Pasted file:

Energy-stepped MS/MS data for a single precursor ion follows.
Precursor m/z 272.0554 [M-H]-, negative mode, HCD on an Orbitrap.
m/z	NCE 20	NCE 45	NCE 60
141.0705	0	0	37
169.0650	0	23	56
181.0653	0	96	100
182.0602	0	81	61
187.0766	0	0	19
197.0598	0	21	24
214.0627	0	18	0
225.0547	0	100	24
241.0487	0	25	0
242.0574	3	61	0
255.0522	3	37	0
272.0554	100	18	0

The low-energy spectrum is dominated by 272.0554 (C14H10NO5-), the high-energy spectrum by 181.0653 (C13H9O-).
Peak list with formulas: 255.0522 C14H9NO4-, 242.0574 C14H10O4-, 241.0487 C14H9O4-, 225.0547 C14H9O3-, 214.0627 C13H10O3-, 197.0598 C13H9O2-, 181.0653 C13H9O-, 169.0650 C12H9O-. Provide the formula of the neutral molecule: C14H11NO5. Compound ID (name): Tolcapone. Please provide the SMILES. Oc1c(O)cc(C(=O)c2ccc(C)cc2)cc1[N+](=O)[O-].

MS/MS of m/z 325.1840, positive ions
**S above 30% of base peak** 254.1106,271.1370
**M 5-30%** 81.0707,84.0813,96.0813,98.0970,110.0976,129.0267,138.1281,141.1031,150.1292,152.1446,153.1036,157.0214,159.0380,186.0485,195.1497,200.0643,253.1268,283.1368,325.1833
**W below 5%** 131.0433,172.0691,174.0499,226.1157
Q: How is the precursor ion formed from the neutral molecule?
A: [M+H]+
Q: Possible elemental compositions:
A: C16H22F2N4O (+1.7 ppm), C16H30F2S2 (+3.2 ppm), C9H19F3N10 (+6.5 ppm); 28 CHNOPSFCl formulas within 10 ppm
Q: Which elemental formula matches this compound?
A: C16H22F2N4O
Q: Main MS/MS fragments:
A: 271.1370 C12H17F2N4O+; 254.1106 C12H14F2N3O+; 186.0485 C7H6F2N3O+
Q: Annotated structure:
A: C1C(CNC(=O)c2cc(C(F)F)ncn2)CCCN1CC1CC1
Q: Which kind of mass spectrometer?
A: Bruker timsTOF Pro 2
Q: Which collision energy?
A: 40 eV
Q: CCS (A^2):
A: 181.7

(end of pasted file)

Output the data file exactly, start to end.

Energy-stepped MS/MS data for a single precursor ion follows.
Precursor m/z 272.0554 [M-H]-, negative mode, HCD on an Orbitrap.
m/z	NCE 20	NCE 45	NCE 60
141.0705	0	0	37
169.0650	0	23	56
181.0653	0	96	100
182.0602	0	81	61
187.0766	0	0	19
197.0598	0	21	24
214.0627	0	18	0
225.0547	0	100	24
241.0487	0	25	0
242.0574	3	61	0
255.0522	3	37	0
272.0554	100	18	0

The low-energy spectrum is dominated by 272.0554 (C14H10NO5-), the high-energy spectrum by 181.0653 (C13H9O-).
Peak list with formulas: 255.0522 C14H9NO4-, 242.0574 C14H10O4-, 241.0487 C14H9O4-, 225.0547 C14H9O3-, 214.0627 C13H10O3-, 197.0598 C13H9O2-, 181.0653 C13H9O-, 169.0650 C12H9O-. Provide the formula of the neutral molecule: C14H11NO5. Compound ID (name): Tolcapone. Please provide the SMILES. Oc1c(O)cc(C(=O)c2ccc(C)cc2)cc1[N+](=O)[O-].

MS/MS of m/z 325.1840, positive ions
**S above 30% of base peak** 254.1106,271.1370
**M 5-30%** 81.0707,84.0813,96.0813,98.0970,110.0976,129.0267,138.1281,141.1031,150.1292,152.1446,153.1036,157.0214,159.0380,186.0485,195.1497,200.0643,253.1268,283.1368,325.1833
**W below 5%** 131.0433,172.0691,174.0499,226.1157
Q: How is the precursor ion formed from the neutral molecule?
A: [M+H]+
Q: Possible elemental compositions:
A: C16H22F2N4O (+1.7 ppm), C16H30F2S2 (+3.2 ppm), C9H19F3N10 (+6.5 ppm); 28 CHNOPSFCl formulas within 10 ppm
Q: Which elemental formula matches this compound?
A: C16H22F2N4O
Q: Main MS/MS fragments:
A: 271.1370 C12H17F2N4O+; 254.1106 C12H14F2N3O+; 186.0485 C7H6F2N3O+
Q: Annotated structure:
A: C1C(CNC(=O)c2cc(C(F)F)ncn2)CCCN1CC1CC1
Q: Which kind of mass spectrometer?
A: Bruker timsTOF Pro 2
Q: Which collision energy?
A: 40 eV
Q: CCS (A^2):
A: 181.7